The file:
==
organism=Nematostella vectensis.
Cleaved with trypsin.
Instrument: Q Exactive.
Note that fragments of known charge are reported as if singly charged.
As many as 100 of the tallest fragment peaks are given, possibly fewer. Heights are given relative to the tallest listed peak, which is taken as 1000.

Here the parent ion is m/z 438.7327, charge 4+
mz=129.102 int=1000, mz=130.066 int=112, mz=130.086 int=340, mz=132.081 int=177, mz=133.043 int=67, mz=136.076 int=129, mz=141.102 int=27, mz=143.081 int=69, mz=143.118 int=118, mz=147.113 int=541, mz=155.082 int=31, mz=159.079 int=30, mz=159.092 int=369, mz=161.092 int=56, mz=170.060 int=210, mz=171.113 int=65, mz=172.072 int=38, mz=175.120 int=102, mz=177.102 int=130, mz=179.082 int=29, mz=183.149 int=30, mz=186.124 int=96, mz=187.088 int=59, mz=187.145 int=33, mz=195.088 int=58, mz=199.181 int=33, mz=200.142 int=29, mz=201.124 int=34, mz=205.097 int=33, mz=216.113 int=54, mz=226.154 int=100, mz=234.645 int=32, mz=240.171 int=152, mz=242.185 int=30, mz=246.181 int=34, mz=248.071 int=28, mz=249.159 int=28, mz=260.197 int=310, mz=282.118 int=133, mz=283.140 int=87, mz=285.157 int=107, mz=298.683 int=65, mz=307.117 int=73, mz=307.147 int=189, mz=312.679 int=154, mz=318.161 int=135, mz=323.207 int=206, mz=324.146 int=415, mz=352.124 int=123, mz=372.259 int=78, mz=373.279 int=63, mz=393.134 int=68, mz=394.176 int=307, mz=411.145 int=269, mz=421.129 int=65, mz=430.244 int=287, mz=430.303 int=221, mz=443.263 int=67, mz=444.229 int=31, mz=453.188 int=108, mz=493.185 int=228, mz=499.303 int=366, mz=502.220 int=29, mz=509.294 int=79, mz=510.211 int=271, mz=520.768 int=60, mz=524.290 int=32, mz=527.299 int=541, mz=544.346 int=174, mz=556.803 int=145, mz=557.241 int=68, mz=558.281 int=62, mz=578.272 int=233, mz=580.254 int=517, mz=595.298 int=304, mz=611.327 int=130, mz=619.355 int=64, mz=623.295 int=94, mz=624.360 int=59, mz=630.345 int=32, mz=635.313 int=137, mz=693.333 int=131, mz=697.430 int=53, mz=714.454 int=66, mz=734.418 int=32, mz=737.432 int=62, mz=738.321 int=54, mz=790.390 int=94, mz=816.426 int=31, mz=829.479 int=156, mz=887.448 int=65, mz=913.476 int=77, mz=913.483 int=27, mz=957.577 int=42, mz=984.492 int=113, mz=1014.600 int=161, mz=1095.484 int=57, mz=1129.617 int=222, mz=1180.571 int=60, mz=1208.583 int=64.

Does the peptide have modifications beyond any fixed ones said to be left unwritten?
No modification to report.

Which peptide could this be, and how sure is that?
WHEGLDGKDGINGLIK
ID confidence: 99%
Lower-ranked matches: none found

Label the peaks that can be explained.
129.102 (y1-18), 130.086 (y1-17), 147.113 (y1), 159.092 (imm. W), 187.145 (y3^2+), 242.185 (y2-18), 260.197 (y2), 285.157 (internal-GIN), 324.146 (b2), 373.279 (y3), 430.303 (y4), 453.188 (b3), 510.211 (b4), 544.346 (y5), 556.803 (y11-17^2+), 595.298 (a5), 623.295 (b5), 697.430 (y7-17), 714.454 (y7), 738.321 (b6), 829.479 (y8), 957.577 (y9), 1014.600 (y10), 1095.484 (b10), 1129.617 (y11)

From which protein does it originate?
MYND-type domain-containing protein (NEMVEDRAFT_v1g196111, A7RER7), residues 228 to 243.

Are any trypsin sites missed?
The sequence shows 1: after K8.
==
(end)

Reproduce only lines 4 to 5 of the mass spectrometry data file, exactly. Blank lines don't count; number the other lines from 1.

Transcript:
Note that fragments of known charge are reported as if singly charged.
As many as 100 of the tallest fragment peaks are given, possibly fewer. Heights are given relative to the tallest listed peak, which is taken as 1000.